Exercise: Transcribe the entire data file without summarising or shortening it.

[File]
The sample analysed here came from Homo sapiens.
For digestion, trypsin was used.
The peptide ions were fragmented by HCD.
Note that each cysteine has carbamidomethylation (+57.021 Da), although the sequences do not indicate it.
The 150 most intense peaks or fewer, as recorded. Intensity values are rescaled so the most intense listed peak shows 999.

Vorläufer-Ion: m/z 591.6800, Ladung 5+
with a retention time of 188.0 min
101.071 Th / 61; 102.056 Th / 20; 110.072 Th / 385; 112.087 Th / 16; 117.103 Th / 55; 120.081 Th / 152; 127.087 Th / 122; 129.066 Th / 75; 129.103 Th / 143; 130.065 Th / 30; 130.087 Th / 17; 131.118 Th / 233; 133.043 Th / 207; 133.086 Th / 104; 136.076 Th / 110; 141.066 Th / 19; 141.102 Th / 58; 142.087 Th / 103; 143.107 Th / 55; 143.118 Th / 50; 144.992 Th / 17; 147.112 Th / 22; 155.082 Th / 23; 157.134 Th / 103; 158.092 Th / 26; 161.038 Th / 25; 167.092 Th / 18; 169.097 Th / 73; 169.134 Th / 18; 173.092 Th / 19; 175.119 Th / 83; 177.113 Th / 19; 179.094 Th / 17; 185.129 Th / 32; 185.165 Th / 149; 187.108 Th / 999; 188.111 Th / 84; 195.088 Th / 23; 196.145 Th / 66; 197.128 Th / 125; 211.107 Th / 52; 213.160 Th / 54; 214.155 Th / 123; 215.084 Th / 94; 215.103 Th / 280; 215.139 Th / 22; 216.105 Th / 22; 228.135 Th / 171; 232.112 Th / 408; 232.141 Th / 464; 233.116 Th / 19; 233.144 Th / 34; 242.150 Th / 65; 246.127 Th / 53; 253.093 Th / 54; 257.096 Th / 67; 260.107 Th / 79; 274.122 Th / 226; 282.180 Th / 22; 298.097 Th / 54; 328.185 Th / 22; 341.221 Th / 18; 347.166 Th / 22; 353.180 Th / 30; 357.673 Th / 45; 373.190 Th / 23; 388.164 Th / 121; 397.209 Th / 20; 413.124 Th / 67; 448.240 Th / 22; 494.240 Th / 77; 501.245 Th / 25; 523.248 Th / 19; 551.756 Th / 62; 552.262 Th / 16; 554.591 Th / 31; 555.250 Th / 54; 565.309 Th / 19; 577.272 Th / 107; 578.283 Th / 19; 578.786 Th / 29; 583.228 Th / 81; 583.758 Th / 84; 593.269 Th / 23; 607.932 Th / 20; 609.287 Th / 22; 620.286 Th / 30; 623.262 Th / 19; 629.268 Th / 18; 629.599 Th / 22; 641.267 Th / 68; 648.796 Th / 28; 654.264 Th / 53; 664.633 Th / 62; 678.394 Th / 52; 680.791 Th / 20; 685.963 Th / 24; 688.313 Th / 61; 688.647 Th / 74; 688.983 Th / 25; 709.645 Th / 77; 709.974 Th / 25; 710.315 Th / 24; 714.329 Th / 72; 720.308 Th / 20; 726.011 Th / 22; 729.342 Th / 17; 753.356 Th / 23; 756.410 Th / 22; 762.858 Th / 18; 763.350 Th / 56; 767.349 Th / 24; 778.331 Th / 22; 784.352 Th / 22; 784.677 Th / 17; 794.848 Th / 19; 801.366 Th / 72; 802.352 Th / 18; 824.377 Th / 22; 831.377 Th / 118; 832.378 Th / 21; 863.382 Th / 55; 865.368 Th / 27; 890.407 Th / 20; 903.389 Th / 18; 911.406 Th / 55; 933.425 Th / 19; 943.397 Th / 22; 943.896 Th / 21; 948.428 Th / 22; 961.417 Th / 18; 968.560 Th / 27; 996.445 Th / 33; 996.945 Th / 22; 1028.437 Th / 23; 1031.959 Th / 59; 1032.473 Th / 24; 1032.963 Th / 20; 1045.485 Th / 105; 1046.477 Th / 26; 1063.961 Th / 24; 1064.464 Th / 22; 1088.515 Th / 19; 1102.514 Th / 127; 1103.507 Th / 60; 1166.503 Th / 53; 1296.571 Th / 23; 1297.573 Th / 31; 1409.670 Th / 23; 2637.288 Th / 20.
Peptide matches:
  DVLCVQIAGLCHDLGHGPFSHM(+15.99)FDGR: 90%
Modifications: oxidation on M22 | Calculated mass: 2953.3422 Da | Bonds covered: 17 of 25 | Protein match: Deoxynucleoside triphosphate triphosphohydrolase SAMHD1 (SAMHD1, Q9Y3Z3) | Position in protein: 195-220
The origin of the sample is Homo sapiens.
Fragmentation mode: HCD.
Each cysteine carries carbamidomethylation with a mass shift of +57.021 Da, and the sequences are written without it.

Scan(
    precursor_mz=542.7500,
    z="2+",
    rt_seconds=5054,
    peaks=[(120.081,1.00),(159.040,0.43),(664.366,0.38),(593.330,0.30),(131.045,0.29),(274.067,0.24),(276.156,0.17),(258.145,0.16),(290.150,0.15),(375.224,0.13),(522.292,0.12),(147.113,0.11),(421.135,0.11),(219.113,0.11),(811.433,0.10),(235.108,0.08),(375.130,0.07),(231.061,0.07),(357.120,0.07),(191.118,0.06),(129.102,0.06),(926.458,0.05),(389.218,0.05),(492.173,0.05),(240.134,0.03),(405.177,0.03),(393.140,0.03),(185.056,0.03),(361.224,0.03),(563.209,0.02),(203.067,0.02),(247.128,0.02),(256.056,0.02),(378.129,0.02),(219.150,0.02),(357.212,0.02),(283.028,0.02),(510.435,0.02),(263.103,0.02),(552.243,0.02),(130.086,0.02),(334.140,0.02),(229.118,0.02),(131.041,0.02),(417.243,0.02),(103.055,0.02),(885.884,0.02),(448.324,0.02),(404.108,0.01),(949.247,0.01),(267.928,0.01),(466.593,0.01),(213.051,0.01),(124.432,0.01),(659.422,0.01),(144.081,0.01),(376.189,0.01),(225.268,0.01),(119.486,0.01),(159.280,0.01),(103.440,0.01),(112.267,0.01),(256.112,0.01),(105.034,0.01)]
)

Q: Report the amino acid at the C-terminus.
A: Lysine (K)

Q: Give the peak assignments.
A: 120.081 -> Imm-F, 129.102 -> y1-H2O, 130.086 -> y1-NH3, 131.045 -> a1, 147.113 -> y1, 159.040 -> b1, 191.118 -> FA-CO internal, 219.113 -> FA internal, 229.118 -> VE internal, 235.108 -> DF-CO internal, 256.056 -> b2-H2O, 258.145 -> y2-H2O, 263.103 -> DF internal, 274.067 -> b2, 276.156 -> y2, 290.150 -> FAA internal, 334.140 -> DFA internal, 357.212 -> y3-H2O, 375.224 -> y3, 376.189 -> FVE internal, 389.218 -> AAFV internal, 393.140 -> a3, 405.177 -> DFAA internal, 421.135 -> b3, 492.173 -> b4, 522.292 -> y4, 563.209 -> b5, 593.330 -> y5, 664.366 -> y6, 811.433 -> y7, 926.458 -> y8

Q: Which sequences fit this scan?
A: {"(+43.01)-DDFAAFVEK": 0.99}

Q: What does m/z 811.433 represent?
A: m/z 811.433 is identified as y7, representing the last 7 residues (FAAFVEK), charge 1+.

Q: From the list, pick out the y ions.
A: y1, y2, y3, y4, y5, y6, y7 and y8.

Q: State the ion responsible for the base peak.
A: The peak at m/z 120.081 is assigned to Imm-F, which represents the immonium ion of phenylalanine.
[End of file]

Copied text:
The sample analysed here came from Homo sapiens.
For digestion, trypsin was used.
The peptide ions were fragmented by HCD.
Note that each cysteine has carbamidomethylation (+57.021 Da), although the sequences do not indicate it.
The 150 most intense peaks or fewer, as recorded. Intensity values are rescaled so the most intense listed peak shows 999.

Vorläufer-Ion: m/z 591.6800, Ladung 5+
with a retention time of 188.0 min
101.071 Th / 61; 102.056 Th / 20; 110.072 Th / 385; 112.087 Th / 16; 117.103 Th / 55; 120.081 Th / 152; 127.087 Th / 122; 129.066 Th / 75; 129.103 Th / 143; 130.065 Th / 30; 130.087 Th / 17; 131.118 Th / 233; 133.043 Th / 207; 133.086 Th / 104; 136.076 Th / 110; 141.066 Th / 19; 141.102 Th / 58; 142.087 Th / 103; 143.107 Th / 55; 143.118 Th / 50; 144.992 Th / 17; 147.112 Th / 22; 155.082 Th / 23; 157.134 Th / 103; 158.092 Th / 26; 161.038 Th / 25; 167.092 Th / 18; 169.097 Th / 73; 169.134 Th / 18; 173.092 Th / 19; 175.119 Th / 83; 177.113 Th / 19; 179.094 Th / 17; 185.129 Th / 32; 185.165 Th / 149; 187.108 Th / 999; 188.111 Th / 84; 195.088 Th / 23; 196.145 Th / 66; 197.128 Th / 125; 211.107 Th / 52; 213.160 Th / 54; 214.155 Th / 123; 215.084 Th / 94; 215.103 Th / 280; 215.139 Th / 22; 216.105 Th / 22; 228.135 Th / 171; 232.112 Th / 408; 232.141 Th / 464; 233.116 Th / 19; 233.144 Th / 34; 242.150 Th / 65; 246.127 Th / 53; 253.093 Th / 54; 257.096 Th / 67; 260.107 Th / 79; 274.122 Th / 226; 282.180 Th / 22; 298.097 Th / 54; 328.185 Th / 22; 341.221 Th / 18; 347.166 Th / 22; 353.180 Th / 30; 357.673 Th / 45; 373.190 Th / 23; 388.164 Th / 121; 397.209 Th / 20; 413.124 Th / 67; 448.240 Th / 22; 494.240 Th / 77; 501.245 Th / 25; 523.248 Th / 19; 551.756 Th / 62; 552.262 Th / 16; 554.591 Th / 31; 555.250 Th / 54; 565.309 Th / 19; 577.272 Th / 107; 578.283 Th / 19; 578.786 Th / 29; 583.228 Th / 81; 583.758 Th / 84; 593.269 Th / 23; 607.932 Th / 20; 609.287 Th / 22; 620.286 Th / 30; 623.262 Th / 19; 629.268 Th / 18; 629.599 Th / 22; 641.267 Th / 68; 648.796 Th / 28; 654.264 Th / 53; 664.633 Th / 62; 678.394 Th / 52; 680.791 Th / 20; 685.963 Th / 24; 688.313 Th / 61; 688.647 Th / 74; 688.983 Th / 25; 709.645 Th / 77; 709.974 Th / 25; 710.315 Th / 24; 714.329 Th / 72; 720.308 Th / 20; 726.011 Th / 22; 729.342 Th / 17; 753.356 Th / 23; 756.410 Th / 22; 762.858 Th / 18; 763.350 Th / 56; 767.349 Th / 24; 778.331 Th / 22; 784.352 Th / 22; 784.677 Th / 17; 794.848 Th / 19; 801.366 Th / 72; 802.352 Th / 18; 824.377 Th / 22; 831.377 Th / 118; 832.378 Th / 21; 863.382 Th / 55; 865.368 Th / 27; 890.407 Th / 20; 903.389 Th / 18; 911.406 Th / 55; 933.425 Th / 19; 943.397 Th / 22; 943.896 Th / 21; 948.428 Th / 22; 961.417 Th / 18; 968.560 Th / 27; 996.445 Th / 33; 996.945 Th / 22; 1028.437 Th / 23; 1031.959 Th / 59; 1032.473 Th / 24; 1032.963 Th / 20; 1045.485 Th / 105; 1046.477 Th / 26; 1063.961 Th / 24; 1064.464 Th / 22; 1088.515 Th / 19; 1102.514 Th / 127; 1103.507 Th / 60; 1166.503 Th / 53; 1296.571 Th / 23; 1297.573 Th / 31; 1409.670 Th / 23; 2637.288 Th / 20.
Peptide matches:
  DVLCVQIAGLCHDLGHGPFSHM(+15.99)FDGR: 90%
Modifications: oxidation on M22 | Calculated mass: 2953.3422 Da | Bonds covered: 17 of 25 | Protein match: Deoxynucleoside triphosphate triphosphohydrolase SAMHD1 (SAMHD1, Q9Y3Z3) | Position in protein: 195-220
The origin of the sample is Homo sapiens.
Fragmentation mode: HCD.
Each cysteine carries carbamidomethylation with a mass shift of +57.021 Da, and the sequences are written without it.

Scan(
    precursor_mz=542.7500,
    z="2+",
    rt_seconds=5054,
    peaks=[(120.081,1.00),(159.040,0.43),(664.366,0.38),(593.330,0.30),(131.045,0.29),(274.067,0.24),(276.156,0.17),(258.145,0.16),(290.150,0.15),(375.224,0.13),(522.292,0.12),(147.113,0.11),(421.135,0.11),(219.113,0.11),(811.433,0.10),(235.108,0.08),(375.130,0.07),(231.061,0.07),(357.120,0.07),(191.118,0.06),(129.102,0.06),(926.458,0.05),(389.218,0.05),(492.173,0.05),(240.134,0.03),(405.177,0.03),(393.140,0.03),(185.056,0.03),(361.224,0.03),(563.209,0.02),(203.067,0.02),(247.128,0.02),(256.056,0.02),(378.129,0.02),(219.150,0.02),(357.212,0.02),(283.028,0.02),(510.435,0.02),(263.103,0.02),(552.243,0.02),(130.086,0.02),(334.140,0.02),(229.118,0.02),(131.041,0.02),(417.243,0.02),(103.055,0.02),(885.884,0.02),(448.324,0.02),(404.108,0.01),(949.247,0.01),(267.928,0.01),(466.593,0.01),(213.051,0.01),(124.432,0.01),(659.422,0.01),(144.081,0.01),(376.189,0.01),(225.268,0.01),(119.486,0.01),(159.280,0.01),(103.440,0.01),(112.267,0.01),(256.112,0.01),(105.034,0.01)]
)

Q: Report the amino acid at the C-terminus.
A: Lysine (K)

Q: Give the peak assignments.
A: 120.081 -> Imm-F, 129.102 -> y1-H2O, 130.086 -> y1-NH3, 131.045 -> a1, 147.113 -> y1, 159.040 -> b1, 191.118 -> FA-CO internal, 219.113 -> FA internal, 229.118 -> VE internal, 235.108 -> DF-CO internal, 256.056 -> b2-H2O, 258.145 -> y2-H2O, 263.103 -> DF internal, 274.067 -> b2, 276.156 -> y2, 290.150 -> FAA internal, 334.140 -> DFA internal, 357.212 -> y3-H2O, 375.224 -> y3, 376.189 -> FVE internal, 389.218 -> AAFV internal, 393.140 -> a3, 405.177 -> DFAA internal, 421.135 -> b3, 492.173 -> b4, 522.292 -> y4, 563.209 -> b5, 593.330 -> y5, 664.366 -> y6, 811.433 -> y7, 926.458 -> y8

Q: Which sequences fit this scan?
A: {"(+43.01)-DDFAAFVEK": 0.99}

Q: What does m/z 811.433 represent?
A: m/z 811.433 is identified as y7, representing the last 7 residues (FAAFVEK), charge 1+.

Q: From the list, pick out the y ions.
A: y1, y2, y3, y4, y5, y6, y7 and y8.

Q: State the ion responsible for the base peak.
A: The peak at m/z 120.081 is assigned to Imm-F, which represents the immonium ion of phenylalanine.